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Blackbody Cavities
Because calibration of a non-contact temperature sensor requires a source of blackbody radiation with a precise means of controlling and measuring the temperature of the source, the interior surface of a heated cavity constitutes a convenient form, since the intensity of radiation from it is essentially independent of the material and its surface condition.

Figure 7-2: Effective Emissivity of Spherical Cavities

  In order for a blackbody cavity to work appropriately, the cavity must be isothermal; its emissivity must be known or sufficiently close to unity; and the standard reference thermocouple must be the same temperature as the cavity. Essentially, the blackbody calibration reference consists of a heated enclosure with a small aperture through which the interior surface can be viewed (Figure 7-1). In general, the larger the enclosure relative to the aperture, the more nearly unity emissivity is approached (Figure 7-2). Although the spherical cavity is the most commonly referenced shape, carefully proportioned cone- or wedge-shaped cavities also can approach unity emissivity.
  In order to provide isothermal surroundings for the cavity, the following materials commonly are used:
    Stirred water bath for 30-100°C (86-212°F) temperature ranges;
    Aluminum core for 50-400°C (122-752°F) temperature ranges; and
    Stainless steel core for 350-1000°C (662-1832°F) temperature ranges.
  And while blackbody cavities have their appeal, they also have some disadvantages. Some portable, battery-operated units can be used at low temperatures (less than 100°C), but blackbody cavities are, for the most part, relatively cumbersome and expensive. They also can take a long time to reach thermal equilibrium (30 minutes or more), slowing the calibration procedure significantly if a series of measurements is to be made.

Figure 7-3: Typical Tungsten
Lamp filament

Tungsten Filaments
As a working alternative to blackbody cavities, tungsten ribbon lamps, or tungsten strip lamps, are commonly used as standard sources (Figure 7-3). Tungsten strip lamps are highly reproducible sources of radiant energy and can be accurately calibrated in the 800°C to 2300°C range. They yield instantaneous and accurate adjustment and can be used at higher temperatures than those readily obtainable with most cavities.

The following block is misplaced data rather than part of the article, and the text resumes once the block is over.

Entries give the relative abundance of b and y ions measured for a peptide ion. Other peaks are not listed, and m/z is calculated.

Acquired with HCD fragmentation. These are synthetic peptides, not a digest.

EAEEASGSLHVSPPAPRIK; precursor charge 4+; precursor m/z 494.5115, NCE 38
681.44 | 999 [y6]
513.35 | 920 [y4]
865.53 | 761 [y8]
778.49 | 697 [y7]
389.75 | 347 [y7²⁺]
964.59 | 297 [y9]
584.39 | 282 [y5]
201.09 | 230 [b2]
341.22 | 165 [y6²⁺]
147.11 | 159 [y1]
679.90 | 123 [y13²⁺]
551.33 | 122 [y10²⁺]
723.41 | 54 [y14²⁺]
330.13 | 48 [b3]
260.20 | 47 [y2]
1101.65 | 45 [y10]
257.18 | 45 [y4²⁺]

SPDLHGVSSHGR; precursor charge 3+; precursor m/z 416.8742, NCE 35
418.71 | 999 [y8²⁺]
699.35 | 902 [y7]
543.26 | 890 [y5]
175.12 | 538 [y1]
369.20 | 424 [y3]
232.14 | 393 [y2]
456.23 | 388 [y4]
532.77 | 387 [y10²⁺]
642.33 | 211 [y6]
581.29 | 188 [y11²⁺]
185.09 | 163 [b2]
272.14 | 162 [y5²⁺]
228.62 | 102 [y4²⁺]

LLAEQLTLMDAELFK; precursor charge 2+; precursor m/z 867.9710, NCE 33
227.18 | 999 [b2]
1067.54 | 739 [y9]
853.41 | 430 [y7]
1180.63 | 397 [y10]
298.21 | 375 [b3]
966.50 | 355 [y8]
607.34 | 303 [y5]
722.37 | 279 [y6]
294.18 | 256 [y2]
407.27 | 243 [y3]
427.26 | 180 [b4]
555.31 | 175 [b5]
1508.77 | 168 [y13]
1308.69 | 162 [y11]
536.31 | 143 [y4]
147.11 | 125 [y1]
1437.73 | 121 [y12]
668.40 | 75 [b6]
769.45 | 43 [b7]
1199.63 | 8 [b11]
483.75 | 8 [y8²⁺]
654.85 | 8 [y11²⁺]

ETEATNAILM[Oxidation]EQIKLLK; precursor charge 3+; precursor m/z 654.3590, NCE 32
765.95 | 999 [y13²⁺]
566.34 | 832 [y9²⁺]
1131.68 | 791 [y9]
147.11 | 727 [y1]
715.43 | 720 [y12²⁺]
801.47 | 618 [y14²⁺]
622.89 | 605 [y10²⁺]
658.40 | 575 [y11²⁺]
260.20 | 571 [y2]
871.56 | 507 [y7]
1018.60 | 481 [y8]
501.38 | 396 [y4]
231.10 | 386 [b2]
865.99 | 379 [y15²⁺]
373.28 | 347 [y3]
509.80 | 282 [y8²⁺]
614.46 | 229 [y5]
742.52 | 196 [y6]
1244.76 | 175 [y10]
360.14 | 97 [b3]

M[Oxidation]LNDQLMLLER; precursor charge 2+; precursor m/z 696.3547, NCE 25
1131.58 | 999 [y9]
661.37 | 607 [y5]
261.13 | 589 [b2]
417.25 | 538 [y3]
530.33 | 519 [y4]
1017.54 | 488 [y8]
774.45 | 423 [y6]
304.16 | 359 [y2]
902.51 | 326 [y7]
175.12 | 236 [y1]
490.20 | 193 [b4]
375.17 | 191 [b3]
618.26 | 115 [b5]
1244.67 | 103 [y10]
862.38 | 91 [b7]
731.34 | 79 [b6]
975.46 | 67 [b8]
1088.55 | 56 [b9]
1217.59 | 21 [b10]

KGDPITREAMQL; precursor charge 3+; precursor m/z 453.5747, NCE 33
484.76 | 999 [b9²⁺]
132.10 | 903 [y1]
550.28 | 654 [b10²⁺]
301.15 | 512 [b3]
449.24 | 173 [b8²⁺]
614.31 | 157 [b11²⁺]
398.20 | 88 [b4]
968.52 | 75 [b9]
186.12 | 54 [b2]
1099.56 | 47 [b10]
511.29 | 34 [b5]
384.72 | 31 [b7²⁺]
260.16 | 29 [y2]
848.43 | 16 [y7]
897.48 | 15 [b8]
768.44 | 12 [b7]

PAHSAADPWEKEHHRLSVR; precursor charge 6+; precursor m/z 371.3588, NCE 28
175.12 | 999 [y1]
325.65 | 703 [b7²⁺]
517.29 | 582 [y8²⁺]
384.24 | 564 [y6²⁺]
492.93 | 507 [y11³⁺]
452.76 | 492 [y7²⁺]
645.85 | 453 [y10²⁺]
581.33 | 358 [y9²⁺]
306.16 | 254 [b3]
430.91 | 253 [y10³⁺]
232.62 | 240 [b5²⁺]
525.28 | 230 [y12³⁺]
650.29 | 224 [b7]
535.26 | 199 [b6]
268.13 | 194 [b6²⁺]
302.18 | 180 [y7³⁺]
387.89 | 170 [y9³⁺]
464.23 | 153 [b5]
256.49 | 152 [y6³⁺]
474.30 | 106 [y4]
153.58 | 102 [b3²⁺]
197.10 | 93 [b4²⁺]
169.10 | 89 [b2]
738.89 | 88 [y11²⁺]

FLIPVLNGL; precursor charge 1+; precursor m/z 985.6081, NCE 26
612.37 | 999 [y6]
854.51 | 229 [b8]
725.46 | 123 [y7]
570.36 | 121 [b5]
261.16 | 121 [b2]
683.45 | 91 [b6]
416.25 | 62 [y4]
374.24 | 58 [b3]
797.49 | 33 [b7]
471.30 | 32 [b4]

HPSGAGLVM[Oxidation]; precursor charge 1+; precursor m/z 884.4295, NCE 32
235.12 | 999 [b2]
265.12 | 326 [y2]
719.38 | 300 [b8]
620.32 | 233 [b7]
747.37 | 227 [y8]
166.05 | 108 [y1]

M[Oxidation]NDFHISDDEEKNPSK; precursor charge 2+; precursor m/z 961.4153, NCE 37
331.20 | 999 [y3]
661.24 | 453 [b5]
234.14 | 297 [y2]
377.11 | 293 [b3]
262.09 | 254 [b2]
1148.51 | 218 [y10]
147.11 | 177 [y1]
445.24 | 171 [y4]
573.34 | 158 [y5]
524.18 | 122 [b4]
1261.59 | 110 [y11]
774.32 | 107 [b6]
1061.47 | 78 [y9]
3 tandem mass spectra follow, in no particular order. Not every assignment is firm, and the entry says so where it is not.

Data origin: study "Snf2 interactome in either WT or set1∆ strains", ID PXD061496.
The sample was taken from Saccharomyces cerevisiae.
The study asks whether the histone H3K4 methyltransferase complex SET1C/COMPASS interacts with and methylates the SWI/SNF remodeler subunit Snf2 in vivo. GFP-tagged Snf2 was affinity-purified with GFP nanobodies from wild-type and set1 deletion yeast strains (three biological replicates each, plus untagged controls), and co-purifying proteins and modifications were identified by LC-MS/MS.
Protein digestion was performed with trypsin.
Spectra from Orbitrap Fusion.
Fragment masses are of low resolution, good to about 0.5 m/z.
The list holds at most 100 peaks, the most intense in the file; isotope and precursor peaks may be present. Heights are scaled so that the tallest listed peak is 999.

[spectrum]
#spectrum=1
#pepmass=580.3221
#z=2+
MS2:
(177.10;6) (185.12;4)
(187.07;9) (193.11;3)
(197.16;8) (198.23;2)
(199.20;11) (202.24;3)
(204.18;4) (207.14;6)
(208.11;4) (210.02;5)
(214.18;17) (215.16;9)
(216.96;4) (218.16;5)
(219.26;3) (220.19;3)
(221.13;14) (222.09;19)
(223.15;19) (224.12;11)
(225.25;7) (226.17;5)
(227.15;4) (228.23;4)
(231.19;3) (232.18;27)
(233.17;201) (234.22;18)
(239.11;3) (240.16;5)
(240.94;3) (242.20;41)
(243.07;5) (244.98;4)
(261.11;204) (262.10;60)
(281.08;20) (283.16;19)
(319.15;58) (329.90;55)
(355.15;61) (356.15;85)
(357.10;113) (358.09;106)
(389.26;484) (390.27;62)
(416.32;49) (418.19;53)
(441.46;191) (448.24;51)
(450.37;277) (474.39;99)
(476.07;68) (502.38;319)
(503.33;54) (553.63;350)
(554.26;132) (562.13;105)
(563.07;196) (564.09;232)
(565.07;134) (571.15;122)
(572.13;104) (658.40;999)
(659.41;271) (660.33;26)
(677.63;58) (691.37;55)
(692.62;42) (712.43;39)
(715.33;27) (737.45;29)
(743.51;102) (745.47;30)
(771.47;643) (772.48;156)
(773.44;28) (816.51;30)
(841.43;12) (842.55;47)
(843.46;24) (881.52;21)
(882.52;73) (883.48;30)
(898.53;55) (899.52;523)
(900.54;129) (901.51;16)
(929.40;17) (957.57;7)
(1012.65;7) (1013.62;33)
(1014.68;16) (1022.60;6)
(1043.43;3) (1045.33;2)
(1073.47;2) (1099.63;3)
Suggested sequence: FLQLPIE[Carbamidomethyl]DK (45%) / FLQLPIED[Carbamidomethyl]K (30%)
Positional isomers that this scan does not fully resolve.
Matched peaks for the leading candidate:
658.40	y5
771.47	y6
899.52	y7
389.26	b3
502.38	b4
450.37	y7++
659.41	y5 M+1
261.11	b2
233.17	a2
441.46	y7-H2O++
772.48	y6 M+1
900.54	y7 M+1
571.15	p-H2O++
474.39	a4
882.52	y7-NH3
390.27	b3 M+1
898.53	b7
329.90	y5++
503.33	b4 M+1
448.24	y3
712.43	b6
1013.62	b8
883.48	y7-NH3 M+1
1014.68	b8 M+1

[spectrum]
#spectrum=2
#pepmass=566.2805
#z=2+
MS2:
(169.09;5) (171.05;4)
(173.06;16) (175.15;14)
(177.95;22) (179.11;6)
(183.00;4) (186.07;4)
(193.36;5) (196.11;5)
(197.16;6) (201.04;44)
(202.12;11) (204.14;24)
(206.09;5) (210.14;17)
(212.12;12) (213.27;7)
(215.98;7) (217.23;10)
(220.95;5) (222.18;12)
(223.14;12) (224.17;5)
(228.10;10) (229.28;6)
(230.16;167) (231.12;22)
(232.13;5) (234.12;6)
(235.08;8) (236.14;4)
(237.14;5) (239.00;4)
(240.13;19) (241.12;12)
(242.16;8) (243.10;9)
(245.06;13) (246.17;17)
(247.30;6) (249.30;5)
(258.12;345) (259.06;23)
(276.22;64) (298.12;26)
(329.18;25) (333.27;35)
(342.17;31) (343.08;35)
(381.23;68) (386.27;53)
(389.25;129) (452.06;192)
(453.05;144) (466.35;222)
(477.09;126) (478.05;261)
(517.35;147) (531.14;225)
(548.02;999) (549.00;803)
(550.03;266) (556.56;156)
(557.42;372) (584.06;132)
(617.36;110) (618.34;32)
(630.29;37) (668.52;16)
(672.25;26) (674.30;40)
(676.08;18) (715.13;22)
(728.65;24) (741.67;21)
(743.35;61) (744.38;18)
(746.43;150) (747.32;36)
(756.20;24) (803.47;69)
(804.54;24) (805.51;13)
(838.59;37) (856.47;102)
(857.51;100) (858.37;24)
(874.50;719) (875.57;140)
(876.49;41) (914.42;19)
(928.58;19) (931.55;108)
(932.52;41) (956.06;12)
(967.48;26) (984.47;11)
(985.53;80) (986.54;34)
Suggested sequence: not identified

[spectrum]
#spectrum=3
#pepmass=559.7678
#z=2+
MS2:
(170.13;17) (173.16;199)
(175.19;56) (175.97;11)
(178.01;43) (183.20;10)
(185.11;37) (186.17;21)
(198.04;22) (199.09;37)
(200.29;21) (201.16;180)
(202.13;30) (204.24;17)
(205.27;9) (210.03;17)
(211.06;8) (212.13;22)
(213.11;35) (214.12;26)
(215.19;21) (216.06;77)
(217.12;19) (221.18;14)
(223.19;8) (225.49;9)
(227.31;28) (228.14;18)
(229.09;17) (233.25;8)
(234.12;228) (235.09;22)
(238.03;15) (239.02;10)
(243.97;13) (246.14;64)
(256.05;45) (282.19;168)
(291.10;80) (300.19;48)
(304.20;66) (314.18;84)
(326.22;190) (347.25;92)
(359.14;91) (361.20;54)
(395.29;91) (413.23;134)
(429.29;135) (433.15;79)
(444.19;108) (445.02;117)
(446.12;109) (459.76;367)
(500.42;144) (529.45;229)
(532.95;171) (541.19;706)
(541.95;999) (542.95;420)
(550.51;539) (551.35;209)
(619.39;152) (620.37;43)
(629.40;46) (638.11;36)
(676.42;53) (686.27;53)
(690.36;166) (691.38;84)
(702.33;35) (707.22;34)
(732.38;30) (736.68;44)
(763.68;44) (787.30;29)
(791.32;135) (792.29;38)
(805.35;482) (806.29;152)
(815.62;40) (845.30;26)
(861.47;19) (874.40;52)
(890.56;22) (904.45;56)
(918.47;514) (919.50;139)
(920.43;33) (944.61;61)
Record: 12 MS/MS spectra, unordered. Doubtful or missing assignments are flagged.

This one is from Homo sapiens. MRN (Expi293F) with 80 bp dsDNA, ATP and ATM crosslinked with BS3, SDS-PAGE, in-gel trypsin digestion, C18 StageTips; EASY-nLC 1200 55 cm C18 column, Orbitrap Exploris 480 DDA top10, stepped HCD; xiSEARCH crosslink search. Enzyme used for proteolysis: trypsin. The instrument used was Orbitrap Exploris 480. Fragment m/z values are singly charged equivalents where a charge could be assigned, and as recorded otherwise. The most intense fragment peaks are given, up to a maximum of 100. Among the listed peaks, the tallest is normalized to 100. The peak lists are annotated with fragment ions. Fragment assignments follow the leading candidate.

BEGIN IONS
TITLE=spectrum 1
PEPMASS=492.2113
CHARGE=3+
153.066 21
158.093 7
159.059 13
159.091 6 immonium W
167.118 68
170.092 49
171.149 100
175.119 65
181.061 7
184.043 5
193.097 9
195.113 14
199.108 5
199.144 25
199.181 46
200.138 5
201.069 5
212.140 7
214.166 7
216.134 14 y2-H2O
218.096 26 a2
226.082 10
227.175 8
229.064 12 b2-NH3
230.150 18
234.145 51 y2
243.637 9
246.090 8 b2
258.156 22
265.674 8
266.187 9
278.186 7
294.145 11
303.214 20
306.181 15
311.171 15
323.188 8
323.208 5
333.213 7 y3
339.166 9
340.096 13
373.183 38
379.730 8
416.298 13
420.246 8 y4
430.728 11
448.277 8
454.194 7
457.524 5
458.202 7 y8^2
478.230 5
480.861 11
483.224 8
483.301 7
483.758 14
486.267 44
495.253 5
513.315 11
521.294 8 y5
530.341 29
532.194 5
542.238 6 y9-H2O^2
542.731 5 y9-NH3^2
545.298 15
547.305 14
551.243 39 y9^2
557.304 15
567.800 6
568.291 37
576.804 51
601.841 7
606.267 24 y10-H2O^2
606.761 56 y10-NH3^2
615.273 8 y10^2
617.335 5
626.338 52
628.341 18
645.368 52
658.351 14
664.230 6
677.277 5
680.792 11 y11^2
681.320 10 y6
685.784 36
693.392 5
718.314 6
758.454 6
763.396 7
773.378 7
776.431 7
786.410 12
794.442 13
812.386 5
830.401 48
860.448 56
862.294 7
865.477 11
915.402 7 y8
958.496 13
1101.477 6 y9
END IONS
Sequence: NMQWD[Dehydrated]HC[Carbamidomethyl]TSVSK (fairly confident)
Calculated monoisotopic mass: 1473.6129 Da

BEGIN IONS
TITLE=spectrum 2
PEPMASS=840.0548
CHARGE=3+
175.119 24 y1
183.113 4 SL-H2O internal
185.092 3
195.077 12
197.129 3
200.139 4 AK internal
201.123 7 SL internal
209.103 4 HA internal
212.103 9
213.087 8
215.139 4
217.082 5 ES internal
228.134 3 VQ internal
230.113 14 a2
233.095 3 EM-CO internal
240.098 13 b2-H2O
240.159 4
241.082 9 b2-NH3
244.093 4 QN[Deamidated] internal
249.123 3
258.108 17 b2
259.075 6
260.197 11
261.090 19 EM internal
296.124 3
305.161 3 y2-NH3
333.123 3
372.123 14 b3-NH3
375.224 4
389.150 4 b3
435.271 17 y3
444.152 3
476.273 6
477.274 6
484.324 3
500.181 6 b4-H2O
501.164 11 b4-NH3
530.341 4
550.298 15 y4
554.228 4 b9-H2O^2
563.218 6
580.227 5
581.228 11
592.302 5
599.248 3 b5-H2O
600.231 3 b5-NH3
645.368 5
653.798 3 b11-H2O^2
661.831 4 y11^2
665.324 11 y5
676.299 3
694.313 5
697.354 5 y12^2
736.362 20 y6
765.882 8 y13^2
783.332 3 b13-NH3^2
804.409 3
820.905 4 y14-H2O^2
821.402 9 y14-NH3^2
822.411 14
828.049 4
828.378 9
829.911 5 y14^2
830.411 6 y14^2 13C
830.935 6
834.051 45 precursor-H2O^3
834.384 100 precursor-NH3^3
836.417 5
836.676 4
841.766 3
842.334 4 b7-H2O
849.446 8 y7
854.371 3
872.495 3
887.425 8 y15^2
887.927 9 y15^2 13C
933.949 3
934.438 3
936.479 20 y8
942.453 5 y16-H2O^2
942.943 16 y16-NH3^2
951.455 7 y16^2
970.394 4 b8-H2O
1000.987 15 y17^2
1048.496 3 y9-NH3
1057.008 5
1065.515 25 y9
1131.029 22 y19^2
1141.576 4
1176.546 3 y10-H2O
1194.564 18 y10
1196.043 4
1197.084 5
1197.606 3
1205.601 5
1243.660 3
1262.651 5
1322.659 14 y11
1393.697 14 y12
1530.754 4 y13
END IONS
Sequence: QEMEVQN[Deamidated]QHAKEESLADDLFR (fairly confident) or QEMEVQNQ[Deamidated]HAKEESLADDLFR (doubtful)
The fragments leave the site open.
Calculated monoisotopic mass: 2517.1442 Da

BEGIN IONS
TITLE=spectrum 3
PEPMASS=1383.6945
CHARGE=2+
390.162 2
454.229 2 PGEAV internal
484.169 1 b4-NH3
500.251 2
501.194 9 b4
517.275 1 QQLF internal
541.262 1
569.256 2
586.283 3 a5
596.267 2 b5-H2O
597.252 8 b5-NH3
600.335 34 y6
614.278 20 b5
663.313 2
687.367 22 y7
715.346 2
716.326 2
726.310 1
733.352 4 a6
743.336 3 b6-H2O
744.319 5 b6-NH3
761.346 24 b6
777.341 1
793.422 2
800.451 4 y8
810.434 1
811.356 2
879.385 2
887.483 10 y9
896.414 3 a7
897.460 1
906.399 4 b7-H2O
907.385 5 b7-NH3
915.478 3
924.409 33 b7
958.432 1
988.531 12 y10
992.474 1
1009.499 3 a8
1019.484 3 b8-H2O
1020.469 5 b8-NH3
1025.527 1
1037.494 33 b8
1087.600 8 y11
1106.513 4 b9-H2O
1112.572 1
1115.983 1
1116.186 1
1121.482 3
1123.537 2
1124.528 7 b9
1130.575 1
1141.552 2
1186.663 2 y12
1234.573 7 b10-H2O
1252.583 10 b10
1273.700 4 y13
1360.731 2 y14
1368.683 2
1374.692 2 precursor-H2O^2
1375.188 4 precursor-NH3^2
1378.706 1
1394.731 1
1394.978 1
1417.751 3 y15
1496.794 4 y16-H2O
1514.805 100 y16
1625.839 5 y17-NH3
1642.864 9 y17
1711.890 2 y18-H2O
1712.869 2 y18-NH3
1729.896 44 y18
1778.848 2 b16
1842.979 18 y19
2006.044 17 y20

Lamps, however, must be calibrated in turn against a blackbody standard; the user typically is provided with the relationship between electric current to the filament and its temperature. Emissivity varies with temperature and with wavelength, but material is well understood enough to convert apparent temperatures to actual.
  Just as a blackbody cavity includes a NIST-traceable reference thermocouple, instrument calibration against a ribbon lamp also can be traced to NIST standards. In a primary calibration, done mostly by NIST itself, filament current is used to balance standard lamp brightness against the goldpoint temperature in a blackbody furnace, in accordance with the ITS-90. Typical uncertainties range from ±4°C at the gold point to ± 40°C at 4000°C.
  In secondary standard calibration, the output of a primary pyrometer, i.e., one calibrated at NIST, is compared with the output of a secondary pyrometer when sighted alternately on a tungsten strip lamp. Many systematic errors cancel out in this procedure and make it more practical for routine calibration.

  References and Further Reading
  Handbook of Temperature Measurement & Control, Omega Press, 1997.
  New Horizons in Temperature Measurement & Control, Omega Press, 1996.
  Temperature Measurement in Engineering, H. Dean Baker, E. A. Ryder, and N. H. Baker, Omega Press, 1975.
  The Detection and Measurement of Infrared Radiation, R.A. Smith, F. E. Jones, and R. P. Chasmar, Oxford at Clarendon Press, 1968.
  Handbook of Temperature Measurement & Control, Omega Engineering Co., 1997.
  Infrared Thermography (Microwave Technology, Vol 5), G. Gaussorgues and S. Chomet (translator), Chapman & Hall, 1994.
  Instrument Engineers' Handbook, Third Edition, B. Liptak, Chilton Book Co. (CRC Press), 1995.
  Process/Industrial Instruments and Controls Handbook, 4th ed., Douglas M. Considine, McGraw-Hill, 1993.
  Theory and Practice of Radiation Thermometry, David P. DeWitt and Gene D. Nutter, John Wiley & Sons, 1988.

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